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Project Update 2
Project Update 2
Corin Anderson & Chris Setter
CSE 477, Spring 1996
Our project is to design and build a toaster for the Computer Scientist.
It's main features will include speech recognition and voice response,
heat and other sensors for monitoring toast quality, and automated bread
platform. The user may select toast quality from voice commands stored
in the toaster's memory.
On first glance, the toaster will look like a toaster of the classic
1950's era, complete with polished aluminum sides and traditional
toasting lever. Inside, however, is a completely different story. In an
external logic box 1 will be a microcontroller that
will process the sensor input and generate appropriate responses.
Sensors include a motion sensor to detect a toast-hungry person; visible
light LEDs to detect smoke, indicating burned toast; and a temperature
sensor to measure the energy transmitted to the bread while toasting.
For the user interface, there is speaker-dependent speech recognition and
voice response. This allows for several individuals to have their own
custom toast preferences set based upon their personal voice prints. The
voice response module will provide friendly feedback to the user based
upon the user's selection.
To ensure the safety of the toast connoisseur, the power lines in the
toaster are properly insulated. Additionally, to ensure the safety of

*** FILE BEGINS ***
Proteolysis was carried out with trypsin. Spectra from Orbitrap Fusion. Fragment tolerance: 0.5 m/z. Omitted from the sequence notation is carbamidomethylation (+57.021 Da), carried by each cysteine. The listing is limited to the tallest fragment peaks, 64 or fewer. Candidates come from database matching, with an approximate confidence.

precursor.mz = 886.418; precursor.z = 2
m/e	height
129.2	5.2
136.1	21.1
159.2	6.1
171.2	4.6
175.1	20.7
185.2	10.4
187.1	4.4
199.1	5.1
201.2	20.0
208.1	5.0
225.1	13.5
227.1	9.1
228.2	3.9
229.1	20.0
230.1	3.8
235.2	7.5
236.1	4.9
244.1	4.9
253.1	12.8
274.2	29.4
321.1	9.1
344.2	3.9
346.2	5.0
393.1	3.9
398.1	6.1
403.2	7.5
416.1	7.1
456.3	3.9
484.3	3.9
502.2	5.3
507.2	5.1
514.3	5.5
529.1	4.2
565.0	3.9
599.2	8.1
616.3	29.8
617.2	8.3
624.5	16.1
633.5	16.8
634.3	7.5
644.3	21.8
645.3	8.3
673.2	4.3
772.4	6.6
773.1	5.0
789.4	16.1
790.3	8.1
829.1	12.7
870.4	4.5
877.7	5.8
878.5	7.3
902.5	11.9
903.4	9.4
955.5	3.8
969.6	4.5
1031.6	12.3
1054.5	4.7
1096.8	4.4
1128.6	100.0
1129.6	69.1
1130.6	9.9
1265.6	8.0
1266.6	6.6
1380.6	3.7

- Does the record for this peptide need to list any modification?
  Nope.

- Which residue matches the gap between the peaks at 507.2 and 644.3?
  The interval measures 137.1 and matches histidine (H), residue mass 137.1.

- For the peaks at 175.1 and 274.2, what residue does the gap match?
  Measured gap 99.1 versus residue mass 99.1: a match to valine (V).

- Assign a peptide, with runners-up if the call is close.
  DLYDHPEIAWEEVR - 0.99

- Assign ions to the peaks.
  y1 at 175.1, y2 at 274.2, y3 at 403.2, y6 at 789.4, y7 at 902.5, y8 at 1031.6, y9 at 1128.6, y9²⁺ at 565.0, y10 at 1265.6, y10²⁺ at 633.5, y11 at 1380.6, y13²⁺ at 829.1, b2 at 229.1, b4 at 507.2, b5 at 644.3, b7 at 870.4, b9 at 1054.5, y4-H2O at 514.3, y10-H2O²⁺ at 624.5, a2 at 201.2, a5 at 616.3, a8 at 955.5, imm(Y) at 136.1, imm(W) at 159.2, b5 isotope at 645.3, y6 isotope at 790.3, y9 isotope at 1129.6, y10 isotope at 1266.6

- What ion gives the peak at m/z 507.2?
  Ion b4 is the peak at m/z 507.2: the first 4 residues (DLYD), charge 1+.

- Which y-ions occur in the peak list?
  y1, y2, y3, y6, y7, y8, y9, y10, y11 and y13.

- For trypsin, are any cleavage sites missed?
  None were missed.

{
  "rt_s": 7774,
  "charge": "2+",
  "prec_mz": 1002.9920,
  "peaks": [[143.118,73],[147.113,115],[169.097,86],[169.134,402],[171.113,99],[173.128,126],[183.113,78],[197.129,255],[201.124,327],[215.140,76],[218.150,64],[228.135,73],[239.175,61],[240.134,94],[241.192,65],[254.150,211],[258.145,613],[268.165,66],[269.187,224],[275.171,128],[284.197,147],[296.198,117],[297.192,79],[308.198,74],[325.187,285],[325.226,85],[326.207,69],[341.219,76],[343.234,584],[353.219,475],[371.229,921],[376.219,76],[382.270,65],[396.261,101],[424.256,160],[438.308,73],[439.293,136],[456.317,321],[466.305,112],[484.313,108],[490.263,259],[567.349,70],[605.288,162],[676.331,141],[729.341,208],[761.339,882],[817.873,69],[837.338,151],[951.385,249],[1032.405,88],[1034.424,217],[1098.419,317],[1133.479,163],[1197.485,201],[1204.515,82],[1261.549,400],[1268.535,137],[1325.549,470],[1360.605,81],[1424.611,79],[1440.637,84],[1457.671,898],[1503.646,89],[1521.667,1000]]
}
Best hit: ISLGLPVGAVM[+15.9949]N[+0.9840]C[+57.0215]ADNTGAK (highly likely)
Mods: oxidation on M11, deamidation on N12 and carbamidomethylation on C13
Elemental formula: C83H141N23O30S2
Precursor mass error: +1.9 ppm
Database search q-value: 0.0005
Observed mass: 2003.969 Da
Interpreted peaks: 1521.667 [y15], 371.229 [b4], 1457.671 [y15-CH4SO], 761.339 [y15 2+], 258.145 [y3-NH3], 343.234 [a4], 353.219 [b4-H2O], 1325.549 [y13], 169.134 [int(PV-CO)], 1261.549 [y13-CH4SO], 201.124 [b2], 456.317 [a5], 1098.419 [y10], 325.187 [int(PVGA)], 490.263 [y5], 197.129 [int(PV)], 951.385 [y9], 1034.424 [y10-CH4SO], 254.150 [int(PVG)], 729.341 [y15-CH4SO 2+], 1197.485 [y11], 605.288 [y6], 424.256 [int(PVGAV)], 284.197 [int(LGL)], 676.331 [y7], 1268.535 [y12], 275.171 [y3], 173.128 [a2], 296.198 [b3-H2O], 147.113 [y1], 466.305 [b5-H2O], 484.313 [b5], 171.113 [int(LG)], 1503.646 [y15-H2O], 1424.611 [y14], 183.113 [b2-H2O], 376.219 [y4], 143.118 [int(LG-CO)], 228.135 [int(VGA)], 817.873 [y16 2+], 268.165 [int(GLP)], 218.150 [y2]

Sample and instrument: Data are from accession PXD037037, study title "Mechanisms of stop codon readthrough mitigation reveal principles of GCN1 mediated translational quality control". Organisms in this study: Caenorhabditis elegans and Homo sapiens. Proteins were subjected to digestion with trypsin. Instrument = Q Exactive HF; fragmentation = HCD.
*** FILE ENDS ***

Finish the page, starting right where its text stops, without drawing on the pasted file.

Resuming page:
the toaster, the microcontroller will be shielded from the line current
switch by external circuitry. This is the case for the heating coil
switch (solid state relay) and motion sensor (relay).
The project is not as far along as we had hoped it would be at this
point. Some snags came up that were unexpected that caused delays of as
much as a week. We believe that we can still finish the project by the
June 7th due date, however.
About half of the issues raised in the first project update have been
resolved in these past two weeks. Here is a list of those issues:
- Voice Playback
- The voice playback circuit has been constructed and debugged on
the protoboard. Microcontroller code was written that
successfully records and plays voice clips at any address on the
voice chip. The same microcontroller ports that will be used for
the final design were used in this small program to reduce final
- Speech recognition
- A great deal of time and effort was invested into the speech
recognition circuit. The data sheets that were supplied with the
chip (Hualon's HM2007) did not have accurate information. Much
experimenting was necessary to determine the correct sequence for
commands and responses. Even more difficult was the experimenting
with the microphone circuit. Quelling the noise from the power
supply and the evaluation board was a nontrivial task.
- Proximity Sensor
- The proximity sensor used is more of an off-the-shelf part. It is
the motion sensor from a porch light fixture. There were three
reasons that this unit was used versus constructing a pyrometer
circuit from scratch. The first is that this unit was known to
work. The second is that finding parts for a motion sensor (i.e.,
finding the pyrometer) is not easy. The third reasons is that
this sensor has an RF transmitter and receiver. This allows the
motion sensor to be located some distance away from the receiver
and toaster, allowing for much easier placement.
- Modular Design
- One of the design issues we faced early on was the interconnection
of our external logic box to the toaster and its sensors and
actuators. We wanted to have a reliable connection between the